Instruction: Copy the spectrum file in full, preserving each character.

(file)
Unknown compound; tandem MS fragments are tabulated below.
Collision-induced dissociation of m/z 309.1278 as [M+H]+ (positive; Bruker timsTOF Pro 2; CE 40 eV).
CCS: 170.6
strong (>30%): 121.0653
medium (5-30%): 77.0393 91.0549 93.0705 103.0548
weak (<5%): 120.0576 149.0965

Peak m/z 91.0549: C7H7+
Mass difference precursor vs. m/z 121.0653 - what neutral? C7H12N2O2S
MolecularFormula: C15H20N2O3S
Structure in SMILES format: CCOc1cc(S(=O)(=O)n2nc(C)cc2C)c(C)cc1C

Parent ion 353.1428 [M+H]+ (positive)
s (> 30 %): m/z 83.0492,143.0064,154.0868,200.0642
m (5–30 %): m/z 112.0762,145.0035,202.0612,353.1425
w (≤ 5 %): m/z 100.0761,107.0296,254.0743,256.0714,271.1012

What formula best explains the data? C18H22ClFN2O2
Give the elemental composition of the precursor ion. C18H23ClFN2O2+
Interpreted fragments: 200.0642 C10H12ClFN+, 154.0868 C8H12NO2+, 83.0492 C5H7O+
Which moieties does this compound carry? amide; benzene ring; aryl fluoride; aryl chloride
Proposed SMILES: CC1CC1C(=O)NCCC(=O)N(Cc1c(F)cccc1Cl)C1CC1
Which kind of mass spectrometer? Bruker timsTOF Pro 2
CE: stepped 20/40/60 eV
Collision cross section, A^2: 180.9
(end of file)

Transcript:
Unknown compound; tandem MS fragments are tabulated below.
Collision-induced dissociation of m/z 309.1278 as [M+H]+ (positive; Bruker timsTOF Pro 2; CE 40 eV).
CCS: 170.6
strong (>30%): 121.0653
medium (5-30%): 77.0393 91.0549 93.0705 103.0548
weak (<5%): 120.0576 149.0965

Peak m/z 91.0549: C7H7+
Mass difference precursor vs. m/z 121.0653 - what neutral? C7H12N2O2S
MolecularFormula: C15H20N2O3S
Structure in SMILES format: CCOc1cc(S(=O)(=O)n2nc(C)cc2C)c(C)cc1C

Parent ion 353.1428 [M+H]+ (positive)
s (> 30 %): m/z 83.0492,143.0064,154.0868,200.0642
m (5–30 %): m/z 112.0762,145.0035,202.0612,353.1425
w (≤ 5 %): m/z 100.0761,107.0296,254.0743,256.0714,271.1012

What formula best explains the data? C18H22ClFN2O2
Give the elemental composition of the precursor ion. C18H23ClFN2O2+
Interpreted fragments: 200.0642 C10H12ClFN+, 154.0868 C8H12NO2+, 83.0492 C5H7O+
Which moieties does this compound carry? amide; benzene ring; aryl fluoride; aryl chloride
Proposed SMILES: CC1CC1C(=O)NCCC(=O)N(Cc1c(F)cccc1Cl)C1CC1
Which kind of mass spectrometer? Bruker timsTOF Pro 2
CE: stepped 20/40/60 eV
Collision cross section, A^2: 180.9